If you’ve been hired to bring a completely new product to market that will reach a completely new audience, then uncovering clues from existing customers and current sales and marketing processes may be less important. But most of the time, you can glean critical intelligence from the customers you already have. As an added bonus, you’ll likely earn the respect of your sales leadership colleagues who will appreciate your customer-focused viewpoint.

Identifying Key Influencers

Who are the other influencers that are important for your market? How are you working with them today, and what needs to change? If you’re a B2B technology marketer, then this means understanding which analysts from firms such as Gartner, Forrester and Gleanster are covering your products. If you’re selling a consumer product, such as ski equipment, then which reporters and review sites influence potential buyers? Finding and establishing good relationships with influencers is an important part of ramping up your strategy.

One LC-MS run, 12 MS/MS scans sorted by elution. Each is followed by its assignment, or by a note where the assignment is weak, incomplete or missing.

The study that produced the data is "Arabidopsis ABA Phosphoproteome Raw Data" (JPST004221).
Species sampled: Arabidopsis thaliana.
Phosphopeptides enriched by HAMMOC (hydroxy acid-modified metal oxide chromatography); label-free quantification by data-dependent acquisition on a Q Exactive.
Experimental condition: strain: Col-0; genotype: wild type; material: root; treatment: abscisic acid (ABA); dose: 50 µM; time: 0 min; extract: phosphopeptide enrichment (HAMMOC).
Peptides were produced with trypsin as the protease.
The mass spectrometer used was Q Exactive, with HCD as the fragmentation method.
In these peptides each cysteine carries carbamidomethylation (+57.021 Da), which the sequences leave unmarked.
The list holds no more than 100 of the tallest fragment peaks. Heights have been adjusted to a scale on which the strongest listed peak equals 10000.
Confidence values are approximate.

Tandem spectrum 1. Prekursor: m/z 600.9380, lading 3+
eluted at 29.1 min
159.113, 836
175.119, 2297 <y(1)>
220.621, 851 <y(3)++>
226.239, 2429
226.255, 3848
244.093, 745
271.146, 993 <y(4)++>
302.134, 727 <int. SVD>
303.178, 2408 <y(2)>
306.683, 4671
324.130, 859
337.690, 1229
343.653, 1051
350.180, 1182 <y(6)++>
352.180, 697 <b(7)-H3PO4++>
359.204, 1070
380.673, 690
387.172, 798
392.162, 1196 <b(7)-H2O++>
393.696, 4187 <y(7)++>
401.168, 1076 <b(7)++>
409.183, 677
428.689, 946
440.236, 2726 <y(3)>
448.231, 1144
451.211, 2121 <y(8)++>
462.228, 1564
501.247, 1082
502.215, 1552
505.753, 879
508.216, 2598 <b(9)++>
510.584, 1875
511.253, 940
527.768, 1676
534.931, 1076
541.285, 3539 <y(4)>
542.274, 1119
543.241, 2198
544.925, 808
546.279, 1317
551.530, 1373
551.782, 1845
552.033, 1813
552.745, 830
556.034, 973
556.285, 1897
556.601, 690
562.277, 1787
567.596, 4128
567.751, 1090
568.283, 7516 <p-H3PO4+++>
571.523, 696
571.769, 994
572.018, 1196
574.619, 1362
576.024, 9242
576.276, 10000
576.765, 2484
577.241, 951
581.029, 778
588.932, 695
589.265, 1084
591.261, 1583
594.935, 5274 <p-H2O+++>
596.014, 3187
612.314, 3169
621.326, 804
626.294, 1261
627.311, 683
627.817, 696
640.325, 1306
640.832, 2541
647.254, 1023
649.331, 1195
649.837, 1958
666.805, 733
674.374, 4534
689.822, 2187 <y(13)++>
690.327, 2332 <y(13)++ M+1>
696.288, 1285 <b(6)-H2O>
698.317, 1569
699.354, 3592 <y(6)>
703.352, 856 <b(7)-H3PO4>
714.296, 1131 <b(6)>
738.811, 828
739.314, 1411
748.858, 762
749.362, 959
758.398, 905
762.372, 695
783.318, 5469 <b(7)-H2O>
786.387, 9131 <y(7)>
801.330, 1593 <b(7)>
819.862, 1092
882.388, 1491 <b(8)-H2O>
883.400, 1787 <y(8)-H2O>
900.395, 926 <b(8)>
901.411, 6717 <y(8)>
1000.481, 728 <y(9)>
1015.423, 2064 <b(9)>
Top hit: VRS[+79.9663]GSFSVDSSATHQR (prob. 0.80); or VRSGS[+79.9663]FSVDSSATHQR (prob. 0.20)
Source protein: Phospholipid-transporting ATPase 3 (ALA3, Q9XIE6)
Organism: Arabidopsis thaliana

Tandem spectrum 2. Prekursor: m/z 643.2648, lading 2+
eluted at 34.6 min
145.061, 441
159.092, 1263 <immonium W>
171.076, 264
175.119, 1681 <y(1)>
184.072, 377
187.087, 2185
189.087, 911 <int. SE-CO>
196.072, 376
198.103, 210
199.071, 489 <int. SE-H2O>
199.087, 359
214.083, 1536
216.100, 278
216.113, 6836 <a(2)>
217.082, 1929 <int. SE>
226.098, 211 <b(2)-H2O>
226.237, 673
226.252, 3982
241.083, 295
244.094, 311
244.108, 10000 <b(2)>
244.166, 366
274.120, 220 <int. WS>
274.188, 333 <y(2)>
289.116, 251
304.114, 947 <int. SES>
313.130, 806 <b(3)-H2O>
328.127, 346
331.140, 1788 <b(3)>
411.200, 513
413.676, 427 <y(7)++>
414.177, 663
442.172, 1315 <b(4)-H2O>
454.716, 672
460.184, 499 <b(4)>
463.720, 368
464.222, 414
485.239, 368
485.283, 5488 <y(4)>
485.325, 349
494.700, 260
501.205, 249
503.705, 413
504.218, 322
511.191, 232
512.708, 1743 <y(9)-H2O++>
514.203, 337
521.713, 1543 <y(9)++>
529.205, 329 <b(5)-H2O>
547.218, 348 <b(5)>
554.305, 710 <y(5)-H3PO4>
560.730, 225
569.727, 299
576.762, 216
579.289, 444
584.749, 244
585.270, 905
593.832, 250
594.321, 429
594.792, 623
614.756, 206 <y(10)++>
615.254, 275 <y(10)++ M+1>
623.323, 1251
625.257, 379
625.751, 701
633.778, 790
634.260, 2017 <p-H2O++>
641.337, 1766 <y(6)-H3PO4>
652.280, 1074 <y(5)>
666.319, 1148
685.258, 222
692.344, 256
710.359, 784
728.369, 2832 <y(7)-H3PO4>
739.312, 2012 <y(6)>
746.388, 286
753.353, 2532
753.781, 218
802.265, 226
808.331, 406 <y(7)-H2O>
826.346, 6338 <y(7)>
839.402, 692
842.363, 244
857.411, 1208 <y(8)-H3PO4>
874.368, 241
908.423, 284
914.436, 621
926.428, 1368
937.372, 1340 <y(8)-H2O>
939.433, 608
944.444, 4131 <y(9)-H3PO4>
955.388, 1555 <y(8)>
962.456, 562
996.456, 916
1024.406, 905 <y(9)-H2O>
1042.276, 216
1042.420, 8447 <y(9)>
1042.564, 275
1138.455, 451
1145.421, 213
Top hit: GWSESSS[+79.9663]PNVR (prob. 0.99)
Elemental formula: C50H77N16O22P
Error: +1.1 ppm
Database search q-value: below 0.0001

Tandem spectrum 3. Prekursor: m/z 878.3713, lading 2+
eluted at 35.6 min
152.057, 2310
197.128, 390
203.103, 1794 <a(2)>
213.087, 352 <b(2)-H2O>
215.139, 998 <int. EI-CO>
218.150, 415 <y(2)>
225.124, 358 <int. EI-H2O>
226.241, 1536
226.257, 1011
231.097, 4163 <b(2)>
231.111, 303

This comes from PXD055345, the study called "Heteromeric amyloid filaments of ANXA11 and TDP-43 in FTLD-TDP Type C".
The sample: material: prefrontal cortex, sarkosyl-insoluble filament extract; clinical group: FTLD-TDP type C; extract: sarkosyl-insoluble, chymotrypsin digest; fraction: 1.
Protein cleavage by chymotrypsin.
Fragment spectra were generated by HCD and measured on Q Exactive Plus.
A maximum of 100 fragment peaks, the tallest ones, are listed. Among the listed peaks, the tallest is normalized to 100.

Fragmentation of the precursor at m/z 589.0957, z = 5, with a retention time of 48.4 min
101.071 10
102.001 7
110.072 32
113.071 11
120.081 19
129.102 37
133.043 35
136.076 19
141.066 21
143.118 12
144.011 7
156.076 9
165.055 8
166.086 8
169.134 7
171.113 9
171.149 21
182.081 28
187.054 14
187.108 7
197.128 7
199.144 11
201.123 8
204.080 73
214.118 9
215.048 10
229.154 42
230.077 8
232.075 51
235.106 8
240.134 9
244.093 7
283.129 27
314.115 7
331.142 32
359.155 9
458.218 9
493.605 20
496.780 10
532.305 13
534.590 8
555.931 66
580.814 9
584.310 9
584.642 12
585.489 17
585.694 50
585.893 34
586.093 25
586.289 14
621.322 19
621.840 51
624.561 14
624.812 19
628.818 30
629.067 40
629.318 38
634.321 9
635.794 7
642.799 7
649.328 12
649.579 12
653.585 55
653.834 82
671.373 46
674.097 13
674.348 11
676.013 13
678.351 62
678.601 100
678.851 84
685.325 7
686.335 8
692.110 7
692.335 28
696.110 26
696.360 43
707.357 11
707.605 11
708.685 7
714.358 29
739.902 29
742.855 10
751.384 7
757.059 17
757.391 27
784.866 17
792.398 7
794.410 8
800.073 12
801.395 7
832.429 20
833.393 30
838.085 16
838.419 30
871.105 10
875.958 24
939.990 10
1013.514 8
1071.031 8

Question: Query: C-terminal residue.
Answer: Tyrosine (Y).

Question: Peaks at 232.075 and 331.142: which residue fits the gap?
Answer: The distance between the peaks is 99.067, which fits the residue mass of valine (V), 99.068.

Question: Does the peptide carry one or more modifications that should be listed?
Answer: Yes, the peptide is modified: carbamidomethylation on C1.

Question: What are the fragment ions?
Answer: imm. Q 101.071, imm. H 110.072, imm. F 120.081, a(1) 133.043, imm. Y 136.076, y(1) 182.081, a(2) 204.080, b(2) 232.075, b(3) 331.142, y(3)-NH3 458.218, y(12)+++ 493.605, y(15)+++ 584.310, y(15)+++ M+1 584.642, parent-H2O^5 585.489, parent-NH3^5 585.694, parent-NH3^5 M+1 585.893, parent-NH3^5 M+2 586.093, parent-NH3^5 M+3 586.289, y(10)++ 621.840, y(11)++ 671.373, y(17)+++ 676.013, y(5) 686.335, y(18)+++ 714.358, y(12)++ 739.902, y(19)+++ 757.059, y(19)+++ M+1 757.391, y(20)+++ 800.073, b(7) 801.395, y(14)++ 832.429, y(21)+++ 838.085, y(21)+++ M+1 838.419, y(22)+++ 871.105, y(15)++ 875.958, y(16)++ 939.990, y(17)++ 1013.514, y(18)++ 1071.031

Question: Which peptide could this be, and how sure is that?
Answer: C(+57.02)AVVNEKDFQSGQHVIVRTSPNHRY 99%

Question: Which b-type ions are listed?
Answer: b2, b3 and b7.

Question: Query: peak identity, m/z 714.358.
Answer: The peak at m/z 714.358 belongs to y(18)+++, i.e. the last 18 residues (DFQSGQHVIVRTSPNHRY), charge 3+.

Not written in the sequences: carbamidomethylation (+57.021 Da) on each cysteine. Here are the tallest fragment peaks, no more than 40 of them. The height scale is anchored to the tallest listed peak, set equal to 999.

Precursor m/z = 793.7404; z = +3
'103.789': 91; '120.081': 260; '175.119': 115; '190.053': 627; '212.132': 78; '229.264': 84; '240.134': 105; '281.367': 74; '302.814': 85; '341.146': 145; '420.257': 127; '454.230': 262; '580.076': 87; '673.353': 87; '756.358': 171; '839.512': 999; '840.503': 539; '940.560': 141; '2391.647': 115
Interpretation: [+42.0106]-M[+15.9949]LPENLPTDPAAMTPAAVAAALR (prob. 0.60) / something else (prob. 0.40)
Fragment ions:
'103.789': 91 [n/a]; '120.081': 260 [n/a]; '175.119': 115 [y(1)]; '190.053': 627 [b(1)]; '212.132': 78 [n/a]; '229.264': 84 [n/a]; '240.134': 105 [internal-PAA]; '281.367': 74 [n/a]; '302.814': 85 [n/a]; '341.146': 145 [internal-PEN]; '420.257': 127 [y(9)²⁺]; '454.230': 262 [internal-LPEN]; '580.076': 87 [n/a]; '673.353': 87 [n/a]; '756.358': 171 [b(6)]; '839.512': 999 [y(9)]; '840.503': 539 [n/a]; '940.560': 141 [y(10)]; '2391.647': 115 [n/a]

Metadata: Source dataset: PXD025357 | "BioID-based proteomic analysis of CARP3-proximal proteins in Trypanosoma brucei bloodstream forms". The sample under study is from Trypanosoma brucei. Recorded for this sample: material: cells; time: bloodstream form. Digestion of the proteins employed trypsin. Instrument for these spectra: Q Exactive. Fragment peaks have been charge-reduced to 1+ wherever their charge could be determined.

Documenting Your Competitors’ Approach

Competitive intelligence can help fuel smarter campaigns, so this is the time to do an in-depth assessment of your competitors’ strengths, weaknesses and marketing strategy. If you can, ascertain how much they’re investing in marketing compared to how much your firm has been spending. Inventory their content, website and go-to-market messaging. The intent isn’t to perform this research so you can mimic what they’re doing. Rather, you can combine this newfound intelligence with the in-depth knowledge of your products and services to create a unique position, strategy and campaign plan for your company and products.

“I’m Not Technical”

While tasks like HTML coding and writing APIs are best left to the good folks in IT, CMOs no longer have the luxury of shrugging off conversations about digital marketing campaigns by proclaiming, “I’m not technical.”